When it comes to vocal production styles, in terms of vocal parts and organization, I have a few thought processes. There’s what I call the rock or “organic” vibe, the radio pop vibe, and the sleek and shiny R&B vibe. Every situation, song, and singer may call for different techniques, but this is the best way for me to describe how I may organize tracks and parts.

The “organic” vibe is when I want the listener to really picture a vocal performance from top to bottom. This is where the lead vocal is the star of the show, and the song moves and grows around that vocal. If there are background vocal parts, I always like to picture a section of background vocalists singing behind the lead vocalist.

As for mixing those background vocal parts, one rule I always live by is symmetry. If I’m recording background harmony parts, they’re almost always in pairs, because I like to pan each note symmetrically “around” the lead vocal. If I want to get doubles of the lead, I’ll always get three total. There’s the one lead who’s alive and up front, and then two backrounds that are blended lower and panned 50% (or so) to the left and the right. For harmony parts, I like to pan them accord-ing to note: the higher notes are wider and the lower notes are narrower. I like the separation and soundscape this creates.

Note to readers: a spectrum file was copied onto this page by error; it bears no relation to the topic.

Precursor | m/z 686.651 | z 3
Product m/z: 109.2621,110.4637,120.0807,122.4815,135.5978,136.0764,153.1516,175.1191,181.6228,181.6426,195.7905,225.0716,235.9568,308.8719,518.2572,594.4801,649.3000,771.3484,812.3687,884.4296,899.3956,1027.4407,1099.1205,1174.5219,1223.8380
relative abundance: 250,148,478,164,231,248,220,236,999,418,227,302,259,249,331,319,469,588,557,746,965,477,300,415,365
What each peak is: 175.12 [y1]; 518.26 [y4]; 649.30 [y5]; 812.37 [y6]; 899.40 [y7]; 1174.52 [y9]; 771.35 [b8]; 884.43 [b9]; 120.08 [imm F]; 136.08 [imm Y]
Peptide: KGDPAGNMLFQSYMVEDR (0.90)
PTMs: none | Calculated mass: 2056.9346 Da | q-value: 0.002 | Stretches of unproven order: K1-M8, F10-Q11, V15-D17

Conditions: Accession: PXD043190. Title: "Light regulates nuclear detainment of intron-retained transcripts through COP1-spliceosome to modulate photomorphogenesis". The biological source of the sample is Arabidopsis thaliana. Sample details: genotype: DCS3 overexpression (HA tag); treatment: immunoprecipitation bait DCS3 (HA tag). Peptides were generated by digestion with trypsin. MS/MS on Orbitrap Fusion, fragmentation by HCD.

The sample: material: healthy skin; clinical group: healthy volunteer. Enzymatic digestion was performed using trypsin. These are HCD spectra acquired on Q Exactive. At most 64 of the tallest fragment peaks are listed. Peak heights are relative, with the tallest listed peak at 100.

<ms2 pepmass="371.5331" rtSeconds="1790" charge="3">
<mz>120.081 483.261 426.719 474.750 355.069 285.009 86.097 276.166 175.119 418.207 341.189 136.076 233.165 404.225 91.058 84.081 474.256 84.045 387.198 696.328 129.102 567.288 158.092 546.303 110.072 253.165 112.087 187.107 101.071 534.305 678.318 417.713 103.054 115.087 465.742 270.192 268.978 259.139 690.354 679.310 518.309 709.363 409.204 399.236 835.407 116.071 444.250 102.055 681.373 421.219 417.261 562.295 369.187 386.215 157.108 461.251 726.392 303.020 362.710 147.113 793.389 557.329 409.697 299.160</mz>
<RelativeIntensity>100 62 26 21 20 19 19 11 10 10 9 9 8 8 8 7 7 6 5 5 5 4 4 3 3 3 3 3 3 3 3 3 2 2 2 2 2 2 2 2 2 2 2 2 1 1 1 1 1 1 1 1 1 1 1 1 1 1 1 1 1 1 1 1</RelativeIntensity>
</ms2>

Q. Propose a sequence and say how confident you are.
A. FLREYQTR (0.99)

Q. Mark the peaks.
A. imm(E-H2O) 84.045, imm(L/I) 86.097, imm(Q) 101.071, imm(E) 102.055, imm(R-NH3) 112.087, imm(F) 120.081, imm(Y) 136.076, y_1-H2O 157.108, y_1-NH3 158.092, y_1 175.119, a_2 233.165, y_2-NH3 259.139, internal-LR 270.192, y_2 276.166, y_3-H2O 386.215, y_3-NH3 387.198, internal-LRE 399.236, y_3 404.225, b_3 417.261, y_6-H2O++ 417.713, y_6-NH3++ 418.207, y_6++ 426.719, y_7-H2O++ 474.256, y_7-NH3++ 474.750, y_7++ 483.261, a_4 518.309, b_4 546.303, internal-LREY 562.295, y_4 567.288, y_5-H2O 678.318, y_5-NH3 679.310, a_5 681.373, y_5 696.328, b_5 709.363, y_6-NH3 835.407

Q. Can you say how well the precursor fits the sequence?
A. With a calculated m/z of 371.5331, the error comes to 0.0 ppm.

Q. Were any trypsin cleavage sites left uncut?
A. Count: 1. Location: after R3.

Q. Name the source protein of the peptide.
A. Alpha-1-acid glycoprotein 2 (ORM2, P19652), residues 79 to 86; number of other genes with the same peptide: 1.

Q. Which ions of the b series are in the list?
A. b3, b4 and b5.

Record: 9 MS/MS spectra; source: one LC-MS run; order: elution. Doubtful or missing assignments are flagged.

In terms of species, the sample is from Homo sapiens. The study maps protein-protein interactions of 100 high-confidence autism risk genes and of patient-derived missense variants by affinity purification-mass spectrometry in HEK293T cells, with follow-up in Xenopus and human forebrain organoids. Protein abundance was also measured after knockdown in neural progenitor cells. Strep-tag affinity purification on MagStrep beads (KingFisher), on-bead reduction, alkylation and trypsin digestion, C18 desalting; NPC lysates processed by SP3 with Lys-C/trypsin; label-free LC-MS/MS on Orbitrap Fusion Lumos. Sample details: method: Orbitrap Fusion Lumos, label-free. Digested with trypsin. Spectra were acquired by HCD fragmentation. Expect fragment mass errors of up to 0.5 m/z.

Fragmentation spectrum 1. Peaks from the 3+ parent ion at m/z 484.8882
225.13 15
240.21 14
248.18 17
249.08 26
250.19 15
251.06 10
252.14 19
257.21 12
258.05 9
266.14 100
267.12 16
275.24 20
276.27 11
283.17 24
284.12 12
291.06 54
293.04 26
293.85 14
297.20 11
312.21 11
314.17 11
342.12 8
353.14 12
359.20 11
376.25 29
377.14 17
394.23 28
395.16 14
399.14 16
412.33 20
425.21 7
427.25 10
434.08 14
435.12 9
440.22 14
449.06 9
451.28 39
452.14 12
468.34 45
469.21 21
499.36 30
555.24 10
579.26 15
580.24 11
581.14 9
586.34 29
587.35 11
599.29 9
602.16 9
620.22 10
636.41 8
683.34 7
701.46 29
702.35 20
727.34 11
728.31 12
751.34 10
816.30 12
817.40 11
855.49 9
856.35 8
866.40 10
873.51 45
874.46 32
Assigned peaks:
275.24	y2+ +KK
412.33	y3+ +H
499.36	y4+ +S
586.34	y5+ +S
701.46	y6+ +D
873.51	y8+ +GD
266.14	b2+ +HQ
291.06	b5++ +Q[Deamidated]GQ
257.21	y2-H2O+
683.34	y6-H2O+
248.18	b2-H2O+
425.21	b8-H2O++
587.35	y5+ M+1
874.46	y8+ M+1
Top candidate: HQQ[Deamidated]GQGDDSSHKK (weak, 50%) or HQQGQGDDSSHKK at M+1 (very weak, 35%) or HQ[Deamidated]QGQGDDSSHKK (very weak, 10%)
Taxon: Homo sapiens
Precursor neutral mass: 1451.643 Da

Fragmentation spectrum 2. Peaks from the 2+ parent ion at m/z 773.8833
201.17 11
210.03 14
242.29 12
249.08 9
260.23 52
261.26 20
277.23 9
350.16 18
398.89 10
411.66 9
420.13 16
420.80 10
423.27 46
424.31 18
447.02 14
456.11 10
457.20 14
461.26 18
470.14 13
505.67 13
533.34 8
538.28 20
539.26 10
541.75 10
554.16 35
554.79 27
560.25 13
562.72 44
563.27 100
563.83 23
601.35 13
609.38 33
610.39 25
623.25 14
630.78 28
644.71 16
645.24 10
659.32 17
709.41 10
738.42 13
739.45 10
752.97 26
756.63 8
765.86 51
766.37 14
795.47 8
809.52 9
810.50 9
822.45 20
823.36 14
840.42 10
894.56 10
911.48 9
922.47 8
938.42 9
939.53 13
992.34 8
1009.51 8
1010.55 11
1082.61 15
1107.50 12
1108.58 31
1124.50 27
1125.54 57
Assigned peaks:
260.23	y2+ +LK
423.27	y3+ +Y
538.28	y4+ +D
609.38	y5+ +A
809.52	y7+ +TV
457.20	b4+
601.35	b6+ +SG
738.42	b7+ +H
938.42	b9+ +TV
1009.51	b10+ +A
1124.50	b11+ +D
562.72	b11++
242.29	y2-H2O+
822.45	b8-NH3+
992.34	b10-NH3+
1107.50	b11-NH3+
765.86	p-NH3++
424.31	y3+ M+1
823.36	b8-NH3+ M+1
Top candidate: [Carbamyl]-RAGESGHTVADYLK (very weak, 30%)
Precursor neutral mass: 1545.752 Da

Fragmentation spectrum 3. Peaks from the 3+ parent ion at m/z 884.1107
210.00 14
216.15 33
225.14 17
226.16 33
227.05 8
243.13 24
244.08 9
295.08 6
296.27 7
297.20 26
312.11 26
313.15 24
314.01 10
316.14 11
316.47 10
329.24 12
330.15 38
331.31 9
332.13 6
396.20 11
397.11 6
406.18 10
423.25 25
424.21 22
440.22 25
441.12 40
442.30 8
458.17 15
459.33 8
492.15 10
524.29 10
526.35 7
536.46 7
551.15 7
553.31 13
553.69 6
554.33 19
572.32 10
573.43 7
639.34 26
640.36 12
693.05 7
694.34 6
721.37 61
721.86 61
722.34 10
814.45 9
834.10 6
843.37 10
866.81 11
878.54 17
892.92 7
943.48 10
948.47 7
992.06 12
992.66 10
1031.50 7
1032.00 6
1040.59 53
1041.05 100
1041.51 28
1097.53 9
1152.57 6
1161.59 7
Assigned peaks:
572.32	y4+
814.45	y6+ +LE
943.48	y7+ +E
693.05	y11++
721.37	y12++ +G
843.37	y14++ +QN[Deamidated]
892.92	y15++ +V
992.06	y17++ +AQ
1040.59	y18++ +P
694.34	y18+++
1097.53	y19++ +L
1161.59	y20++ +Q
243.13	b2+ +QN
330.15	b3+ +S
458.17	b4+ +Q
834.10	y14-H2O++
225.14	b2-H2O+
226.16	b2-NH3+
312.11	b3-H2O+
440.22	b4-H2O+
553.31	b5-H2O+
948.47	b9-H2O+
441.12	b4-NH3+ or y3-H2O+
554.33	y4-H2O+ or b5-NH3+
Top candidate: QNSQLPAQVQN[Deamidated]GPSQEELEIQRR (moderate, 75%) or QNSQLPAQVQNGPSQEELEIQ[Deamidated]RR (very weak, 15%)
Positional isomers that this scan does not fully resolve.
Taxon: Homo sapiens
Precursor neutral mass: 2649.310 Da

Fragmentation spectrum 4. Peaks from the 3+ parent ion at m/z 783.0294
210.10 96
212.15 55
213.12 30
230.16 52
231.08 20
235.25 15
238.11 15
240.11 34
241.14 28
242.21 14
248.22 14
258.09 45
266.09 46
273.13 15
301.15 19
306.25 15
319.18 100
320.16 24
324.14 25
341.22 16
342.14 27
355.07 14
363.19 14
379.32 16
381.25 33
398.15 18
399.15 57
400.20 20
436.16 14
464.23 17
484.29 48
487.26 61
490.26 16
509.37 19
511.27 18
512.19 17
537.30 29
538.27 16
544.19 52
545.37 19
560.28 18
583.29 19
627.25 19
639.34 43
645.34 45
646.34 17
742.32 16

For a more mainstream radio vibe, the approach is different. I see it as painting the song in different puzzle pieces that come together to form a whole picture, i.e., each section of the song is treated differently for what’s appropriate to that section. For a verse, it may be one vocal that’s intimate and up close, the prechorus is starting to be stacked and harmonized, and the chorus becomes lush stacks of vocal textures and background oohs and ahhs to create a big landscape that pops out.